In Ontario (Canada), a PSR process is required by the Ontario Health and Safety Act, to identify any safety concerns with regards to equipment in the warehouse. It's an evaluation of the equipment to determine if it's safe for use. It is also a way to identify unsafe practices or working conditions as standards set forth by the Ministry of Labor have become more stringent. When it comes to pallet racking systems, a PSR is required when certain conditions are met. If you wish to know more about what it is and when it is needed, read-on.
'PSR' stands for Pre-start Safety Review, also referred to as PHSR for Pre-start Health and Safety Review. When it comes to pallet rack systems, it’s an inspection process and report done by a knowledgeable person to determine if the systems are safe for use. It must contain recommendations on what to do if they are not.
Since October 2000, a PSR is required by law in Ontario, under Section 7 of Ontario’s Regulation for Industrial Establishments
(O. Reg. 851), Clause 45 (b).
Inspecting new or modified equipment before they are used in a work environment is basic common sense. Ontario is, so far, the only Canadian province to have legislation on such a procedure, but other provinces, like British Columbia and WorkSafeBC are following their lead.
When do I need a PSR?
If one of the following conditions is met, you must have a PSR executed on the rack:
- You cannot find documentation from the original manufacturer on the load capacity and safe operation of the rack - sealed engineering report or LARC drawings;
- The rack has undergone modifications (i.e., change in beam elevations);
- There are damages to elements of the rack;
- The rack has been repaired;
- The rack has been modified since the previous PSR report.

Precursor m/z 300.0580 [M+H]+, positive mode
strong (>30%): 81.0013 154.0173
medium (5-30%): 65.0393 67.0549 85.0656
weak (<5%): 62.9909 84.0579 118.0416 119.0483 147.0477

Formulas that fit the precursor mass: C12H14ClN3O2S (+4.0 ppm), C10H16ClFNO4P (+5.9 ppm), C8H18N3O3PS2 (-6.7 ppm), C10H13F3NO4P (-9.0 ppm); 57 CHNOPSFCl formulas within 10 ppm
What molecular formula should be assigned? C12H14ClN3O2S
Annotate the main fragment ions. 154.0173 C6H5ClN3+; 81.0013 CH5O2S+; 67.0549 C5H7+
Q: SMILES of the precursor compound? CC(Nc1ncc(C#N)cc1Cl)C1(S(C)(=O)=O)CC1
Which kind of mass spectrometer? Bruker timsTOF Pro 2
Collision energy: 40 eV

Who can execute a PSR?
If there is existing documentation on the load capacity of the rack, a person who possesses professional knowledge in assessing the potential hazards related to racks can issue a PSR. If the load capacity of the system must be determined, only a Professional Engineer can do so.
What’s in a PSR report for a rack system?
It should contain the following:
- The design codes, specifications, and parameters used to evaluate the condition of the racks.
- If load capacity is determined, details of the structural capability of the rack.
- The signature of the inspector(s) and collaborator(s), date of the inspection and the report.
- Engineer seal if performed by an engineer.
- Details of the inspector’s qualifications if not an engineer.
Where and why do I need to keep my PSR reports?
PSR reports must be kept on hand and made available for review if requested by a Ministry of Labour (MOL) inspector, a warehouse health and safety committee or representative before a rack system is put into use. It has to state somewhere in there that a qualified knowledgeable person reviewed the rack and concluded that it is safe to use.
What it's not?
A PSR does not include follow-up to confirm correction of deficiencies or operating compliance. The ongoing maintenance of the rack is outside of the scope of the PSR.
Occupational Health and Safety Act and Regulations for Industrial Establishments, R.R.O. 1990, Reg. 851 as amended by O. Reg. 528/00, Toronto: Queen’s Printer.
Guidelines for Pre-Start Health and Safety Reviews: How to Apply Section 7 of the Regulation for Industrial Establishments, Toronto: Ministry of Labour, April 2001